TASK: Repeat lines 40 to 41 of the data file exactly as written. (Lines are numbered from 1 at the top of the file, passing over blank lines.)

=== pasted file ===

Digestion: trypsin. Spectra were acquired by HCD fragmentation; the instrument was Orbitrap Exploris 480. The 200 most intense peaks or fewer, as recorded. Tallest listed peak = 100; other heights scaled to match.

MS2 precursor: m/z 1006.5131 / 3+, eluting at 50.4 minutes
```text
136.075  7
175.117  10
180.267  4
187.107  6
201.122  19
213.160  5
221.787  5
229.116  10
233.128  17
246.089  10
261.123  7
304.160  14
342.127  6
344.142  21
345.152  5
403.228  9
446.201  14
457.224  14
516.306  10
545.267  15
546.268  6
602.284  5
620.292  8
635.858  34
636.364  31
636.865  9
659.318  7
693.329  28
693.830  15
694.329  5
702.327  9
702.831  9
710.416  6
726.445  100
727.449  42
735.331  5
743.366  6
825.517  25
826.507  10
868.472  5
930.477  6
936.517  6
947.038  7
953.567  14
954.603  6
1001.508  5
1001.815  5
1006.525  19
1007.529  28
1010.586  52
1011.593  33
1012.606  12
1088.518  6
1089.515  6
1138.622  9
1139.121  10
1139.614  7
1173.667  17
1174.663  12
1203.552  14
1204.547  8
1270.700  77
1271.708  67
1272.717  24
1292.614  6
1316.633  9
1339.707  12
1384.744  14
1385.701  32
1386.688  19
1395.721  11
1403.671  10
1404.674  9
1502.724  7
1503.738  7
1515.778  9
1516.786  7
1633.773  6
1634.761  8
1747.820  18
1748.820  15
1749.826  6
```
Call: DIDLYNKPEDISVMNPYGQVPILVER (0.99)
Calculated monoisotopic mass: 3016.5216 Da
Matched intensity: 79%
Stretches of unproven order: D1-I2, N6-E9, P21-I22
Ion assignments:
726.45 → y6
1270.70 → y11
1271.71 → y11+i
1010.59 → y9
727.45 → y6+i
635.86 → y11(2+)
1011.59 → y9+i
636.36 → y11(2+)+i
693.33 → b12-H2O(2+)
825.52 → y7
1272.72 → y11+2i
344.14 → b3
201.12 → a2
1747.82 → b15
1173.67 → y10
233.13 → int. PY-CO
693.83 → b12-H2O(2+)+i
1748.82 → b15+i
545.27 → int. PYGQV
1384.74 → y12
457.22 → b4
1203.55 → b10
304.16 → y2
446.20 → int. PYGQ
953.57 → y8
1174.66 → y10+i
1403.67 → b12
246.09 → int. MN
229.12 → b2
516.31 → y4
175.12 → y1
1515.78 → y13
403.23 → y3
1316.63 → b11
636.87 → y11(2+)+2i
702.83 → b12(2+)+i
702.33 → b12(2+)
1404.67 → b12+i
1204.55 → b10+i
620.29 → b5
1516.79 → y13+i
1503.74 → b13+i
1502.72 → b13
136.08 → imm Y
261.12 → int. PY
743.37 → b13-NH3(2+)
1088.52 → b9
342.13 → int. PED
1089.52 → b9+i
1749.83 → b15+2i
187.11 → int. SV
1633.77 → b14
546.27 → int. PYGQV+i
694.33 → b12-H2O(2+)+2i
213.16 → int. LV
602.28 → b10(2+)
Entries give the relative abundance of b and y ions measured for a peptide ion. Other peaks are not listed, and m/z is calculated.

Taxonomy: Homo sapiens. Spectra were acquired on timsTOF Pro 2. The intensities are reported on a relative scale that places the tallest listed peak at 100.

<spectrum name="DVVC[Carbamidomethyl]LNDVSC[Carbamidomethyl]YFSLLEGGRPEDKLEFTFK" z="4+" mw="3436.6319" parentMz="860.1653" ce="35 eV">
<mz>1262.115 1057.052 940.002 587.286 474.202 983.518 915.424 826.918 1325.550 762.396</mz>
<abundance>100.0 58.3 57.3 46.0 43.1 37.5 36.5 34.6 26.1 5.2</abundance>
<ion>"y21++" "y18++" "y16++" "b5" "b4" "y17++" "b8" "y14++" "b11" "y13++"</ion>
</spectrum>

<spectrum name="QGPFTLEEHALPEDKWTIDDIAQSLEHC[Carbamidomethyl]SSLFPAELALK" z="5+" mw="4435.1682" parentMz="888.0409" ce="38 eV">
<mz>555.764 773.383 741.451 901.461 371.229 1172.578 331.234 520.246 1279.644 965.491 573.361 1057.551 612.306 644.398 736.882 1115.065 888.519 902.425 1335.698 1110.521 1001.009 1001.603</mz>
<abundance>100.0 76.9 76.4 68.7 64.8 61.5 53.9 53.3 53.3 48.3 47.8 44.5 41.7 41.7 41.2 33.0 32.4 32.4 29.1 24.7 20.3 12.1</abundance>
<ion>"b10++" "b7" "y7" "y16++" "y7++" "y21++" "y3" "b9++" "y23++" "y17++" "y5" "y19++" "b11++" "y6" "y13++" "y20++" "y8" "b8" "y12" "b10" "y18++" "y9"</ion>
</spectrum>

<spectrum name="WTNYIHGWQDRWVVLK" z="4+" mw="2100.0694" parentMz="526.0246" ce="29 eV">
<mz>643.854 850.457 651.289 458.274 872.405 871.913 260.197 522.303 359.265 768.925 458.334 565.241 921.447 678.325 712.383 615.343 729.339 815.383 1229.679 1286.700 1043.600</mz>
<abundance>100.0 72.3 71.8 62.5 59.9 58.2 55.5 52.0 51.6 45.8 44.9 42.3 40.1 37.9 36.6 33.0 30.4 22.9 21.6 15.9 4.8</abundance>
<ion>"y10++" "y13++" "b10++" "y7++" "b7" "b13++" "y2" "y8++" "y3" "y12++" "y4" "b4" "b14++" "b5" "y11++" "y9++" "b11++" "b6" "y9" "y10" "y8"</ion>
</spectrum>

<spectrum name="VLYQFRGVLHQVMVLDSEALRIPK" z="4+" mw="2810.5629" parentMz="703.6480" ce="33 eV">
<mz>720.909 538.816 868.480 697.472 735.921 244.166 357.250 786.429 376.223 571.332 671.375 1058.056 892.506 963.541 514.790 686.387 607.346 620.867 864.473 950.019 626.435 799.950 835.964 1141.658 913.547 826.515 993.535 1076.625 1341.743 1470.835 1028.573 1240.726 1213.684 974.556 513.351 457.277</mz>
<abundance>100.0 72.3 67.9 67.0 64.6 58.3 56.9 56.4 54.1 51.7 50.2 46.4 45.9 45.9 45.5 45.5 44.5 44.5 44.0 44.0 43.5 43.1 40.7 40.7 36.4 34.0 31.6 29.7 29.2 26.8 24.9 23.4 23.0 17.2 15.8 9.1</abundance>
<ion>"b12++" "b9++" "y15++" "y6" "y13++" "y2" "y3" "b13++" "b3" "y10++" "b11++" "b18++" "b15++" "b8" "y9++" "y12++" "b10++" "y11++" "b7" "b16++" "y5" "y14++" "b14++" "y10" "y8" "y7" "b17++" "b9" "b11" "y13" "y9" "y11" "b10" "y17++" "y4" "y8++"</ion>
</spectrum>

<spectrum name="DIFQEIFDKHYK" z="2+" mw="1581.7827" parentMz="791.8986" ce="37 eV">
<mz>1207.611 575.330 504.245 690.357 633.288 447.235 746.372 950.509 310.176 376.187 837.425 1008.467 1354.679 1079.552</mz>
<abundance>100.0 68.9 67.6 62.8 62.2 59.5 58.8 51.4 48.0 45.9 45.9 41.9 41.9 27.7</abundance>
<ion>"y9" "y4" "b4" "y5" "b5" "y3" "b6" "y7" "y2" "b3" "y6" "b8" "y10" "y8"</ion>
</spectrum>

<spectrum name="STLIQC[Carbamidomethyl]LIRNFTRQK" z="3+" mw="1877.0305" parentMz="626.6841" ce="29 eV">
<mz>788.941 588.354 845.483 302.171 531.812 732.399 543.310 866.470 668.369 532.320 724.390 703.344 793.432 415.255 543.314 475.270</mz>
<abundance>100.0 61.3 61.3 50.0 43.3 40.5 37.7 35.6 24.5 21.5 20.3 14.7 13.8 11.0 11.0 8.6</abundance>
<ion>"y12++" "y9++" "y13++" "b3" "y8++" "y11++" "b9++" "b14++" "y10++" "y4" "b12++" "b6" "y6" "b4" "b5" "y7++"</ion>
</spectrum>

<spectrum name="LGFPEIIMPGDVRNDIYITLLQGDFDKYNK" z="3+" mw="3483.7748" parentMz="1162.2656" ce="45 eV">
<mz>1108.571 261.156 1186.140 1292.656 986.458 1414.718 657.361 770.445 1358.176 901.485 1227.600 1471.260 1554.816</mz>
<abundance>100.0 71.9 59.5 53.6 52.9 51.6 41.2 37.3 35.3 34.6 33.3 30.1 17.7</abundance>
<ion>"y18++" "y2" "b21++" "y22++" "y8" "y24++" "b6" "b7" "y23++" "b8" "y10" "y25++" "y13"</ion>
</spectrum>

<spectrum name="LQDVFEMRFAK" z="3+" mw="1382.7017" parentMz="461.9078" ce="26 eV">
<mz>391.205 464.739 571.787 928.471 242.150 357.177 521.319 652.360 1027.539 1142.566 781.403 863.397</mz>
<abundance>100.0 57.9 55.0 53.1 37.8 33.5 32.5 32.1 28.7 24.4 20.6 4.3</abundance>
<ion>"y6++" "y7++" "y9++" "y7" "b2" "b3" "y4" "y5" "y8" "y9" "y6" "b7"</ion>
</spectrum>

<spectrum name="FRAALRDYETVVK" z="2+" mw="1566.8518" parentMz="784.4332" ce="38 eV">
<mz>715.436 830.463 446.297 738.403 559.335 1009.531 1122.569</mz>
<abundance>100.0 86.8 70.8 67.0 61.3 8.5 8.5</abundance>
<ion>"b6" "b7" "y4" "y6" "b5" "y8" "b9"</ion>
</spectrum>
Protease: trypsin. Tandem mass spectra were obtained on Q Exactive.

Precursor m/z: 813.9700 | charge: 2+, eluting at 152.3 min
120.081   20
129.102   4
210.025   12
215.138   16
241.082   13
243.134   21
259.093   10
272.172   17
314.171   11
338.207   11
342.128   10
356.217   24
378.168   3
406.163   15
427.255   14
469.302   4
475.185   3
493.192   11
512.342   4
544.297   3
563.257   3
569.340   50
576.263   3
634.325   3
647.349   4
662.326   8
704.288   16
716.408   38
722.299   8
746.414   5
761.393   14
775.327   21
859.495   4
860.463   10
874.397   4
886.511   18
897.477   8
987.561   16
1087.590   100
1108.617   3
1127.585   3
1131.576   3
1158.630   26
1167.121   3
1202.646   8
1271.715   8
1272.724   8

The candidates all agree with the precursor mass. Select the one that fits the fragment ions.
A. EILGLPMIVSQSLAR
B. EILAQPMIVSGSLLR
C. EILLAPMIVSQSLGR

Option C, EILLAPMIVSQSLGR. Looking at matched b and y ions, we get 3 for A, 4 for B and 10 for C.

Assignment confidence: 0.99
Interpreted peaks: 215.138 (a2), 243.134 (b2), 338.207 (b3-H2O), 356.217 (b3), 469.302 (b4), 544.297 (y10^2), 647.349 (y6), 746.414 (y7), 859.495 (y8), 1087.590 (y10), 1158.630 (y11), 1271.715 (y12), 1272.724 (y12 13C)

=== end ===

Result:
743.366  6
825.517  25